Another part of borderline that many do not understand is there is always this giant, gaping hole right in the middle of you that you cannot fill. You have amazingly happy times, and the feelings last a day or two at the most. You live in those days, cherish them, and do all you can to be the best husband and father possible in those moments because they are gone as quickly as they arrive. And your demons do not allow joy and happiness to stay, because they whisper in your ear that something bad is going to happen, soon. Instead of enjoying the moment, you fear the falling down, the bites, that are soon to follow. No good comes without bad. And nothing is ever good enough to fill that hole. Not job success. Not academic success. Not money. Not the successes of your children or spouse. Nothing. The gaping hole is never filled and it never heals, it just adds to the pain of the bites.
My therapist once asked me to describe how I feel on a daily basis. I thought about it for some time because every day is different. Every morning I open my eyes I have no idea what the demons have in store for me, so explaining how I feel is nearly an impossible task. The more I thought, the more I formulated a picture in my head. Anyone who has worked with or around gasoline knows just how dangerous it is. In an enclosed container, gas in it's fluid form is certainly flammable, but it is not half as dangerous as the fumes that emit from gas. Next time you fuel up your vehicle, stand back a few feet on a sunny day and look closely at where the pump inserts into your car. You will see the fumes permeating the air. There is a reason you shouldn't smoke or use your cell phone or leave your car on when you fuel up. It isn't the gas going into the tank, it is the fumes engulfing you as you holding the pump handle down. That is where the danger lies. Place a closed can of gas in an enclosed room and the chances are very slim that a spark, or even an open flame, will cause an issue. Now, place a five-gallon bucket of gasoline with no lid in an enclosed room for 20-minutes and cause a spark. Make sure you are about 100-yards away because there will be a giant explosion. I am rambling here, but to go back to my therapist's question, as I shook the cobwebs I had an answer. "Every day feels like I am walking around carrying two-five-gallon buckets of gasoline with me, just waiting for a spark."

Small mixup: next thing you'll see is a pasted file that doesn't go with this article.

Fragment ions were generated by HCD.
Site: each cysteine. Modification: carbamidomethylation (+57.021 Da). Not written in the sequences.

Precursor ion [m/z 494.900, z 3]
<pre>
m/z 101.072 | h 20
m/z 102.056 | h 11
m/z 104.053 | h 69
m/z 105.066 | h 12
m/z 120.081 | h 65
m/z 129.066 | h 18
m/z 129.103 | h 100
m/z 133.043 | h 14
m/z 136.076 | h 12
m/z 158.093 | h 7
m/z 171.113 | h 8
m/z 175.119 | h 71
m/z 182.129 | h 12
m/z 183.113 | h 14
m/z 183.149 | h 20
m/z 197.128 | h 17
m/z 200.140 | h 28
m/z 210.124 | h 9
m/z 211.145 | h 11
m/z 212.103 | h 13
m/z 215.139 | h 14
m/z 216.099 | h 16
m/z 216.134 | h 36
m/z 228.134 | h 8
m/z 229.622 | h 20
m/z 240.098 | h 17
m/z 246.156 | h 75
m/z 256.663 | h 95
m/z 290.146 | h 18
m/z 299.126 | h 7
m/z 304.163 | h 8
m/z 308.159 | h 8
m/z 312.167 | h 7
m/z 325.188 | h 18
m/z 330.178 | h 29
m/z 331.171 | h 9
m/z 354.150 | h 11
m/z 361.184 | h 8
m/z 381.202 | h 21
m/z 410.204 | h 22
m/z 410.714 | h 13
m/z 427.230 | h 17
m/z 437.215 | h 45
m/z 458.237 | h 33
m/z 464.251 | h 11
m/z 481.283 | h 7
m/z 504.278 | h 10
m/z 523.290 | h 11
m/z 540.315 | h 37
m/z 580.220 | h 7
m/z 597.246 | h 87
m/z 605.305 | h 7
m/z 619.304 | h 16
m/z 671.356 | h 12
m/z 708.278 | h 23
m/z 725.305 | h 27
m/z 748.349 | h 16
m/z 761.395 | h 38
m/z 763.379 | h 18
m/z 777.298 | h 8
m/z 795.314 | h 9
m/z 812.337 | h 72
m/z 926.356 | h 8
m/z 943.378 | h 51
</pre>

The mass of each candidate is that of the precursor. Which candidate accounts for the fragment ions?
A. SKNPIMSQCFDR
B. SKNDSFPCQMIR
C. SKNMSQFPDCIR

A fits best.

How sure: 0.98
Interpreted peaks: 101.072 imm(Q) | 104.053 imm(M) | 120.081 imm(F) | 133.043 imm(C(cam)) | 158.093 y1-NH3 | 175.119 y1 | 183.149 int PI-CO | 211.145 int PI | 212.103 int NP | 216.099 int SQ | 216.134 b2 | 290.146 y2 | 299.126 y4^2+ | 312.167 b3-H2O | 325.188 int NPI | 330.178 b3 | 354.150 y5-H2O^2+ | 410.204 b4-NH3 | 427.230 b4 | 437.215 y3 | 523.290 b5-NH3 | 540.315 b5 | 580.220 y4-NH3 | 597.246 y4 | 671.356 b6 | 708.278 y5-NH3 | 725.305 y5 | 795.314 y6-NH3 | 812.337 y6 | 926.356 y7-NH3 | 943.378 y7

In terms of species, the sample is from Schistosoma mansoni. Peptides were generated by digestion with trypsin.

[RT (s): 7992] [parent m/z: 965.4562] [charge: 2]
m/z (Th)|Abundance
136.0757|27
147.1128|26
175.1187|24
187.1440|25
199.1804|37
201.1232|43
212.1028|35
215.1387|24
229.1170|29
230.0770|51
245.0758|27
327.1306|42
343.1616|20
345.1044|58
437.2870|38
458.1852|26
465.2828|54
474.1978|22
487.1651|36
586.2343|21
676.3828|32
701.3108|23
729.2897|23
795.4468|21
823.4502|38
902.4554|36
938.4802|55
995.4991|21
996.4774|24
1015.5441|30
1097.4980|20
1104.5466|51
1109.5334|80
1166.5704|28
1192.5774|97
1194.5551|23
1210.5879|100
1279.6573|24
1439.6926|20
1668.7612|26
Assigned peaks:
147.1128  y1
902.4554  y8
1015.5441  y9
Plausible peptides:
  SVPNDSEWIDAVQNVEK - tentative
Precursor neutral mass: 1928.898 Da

But then my mind rests for a minute and I think, "Maybe you're alright".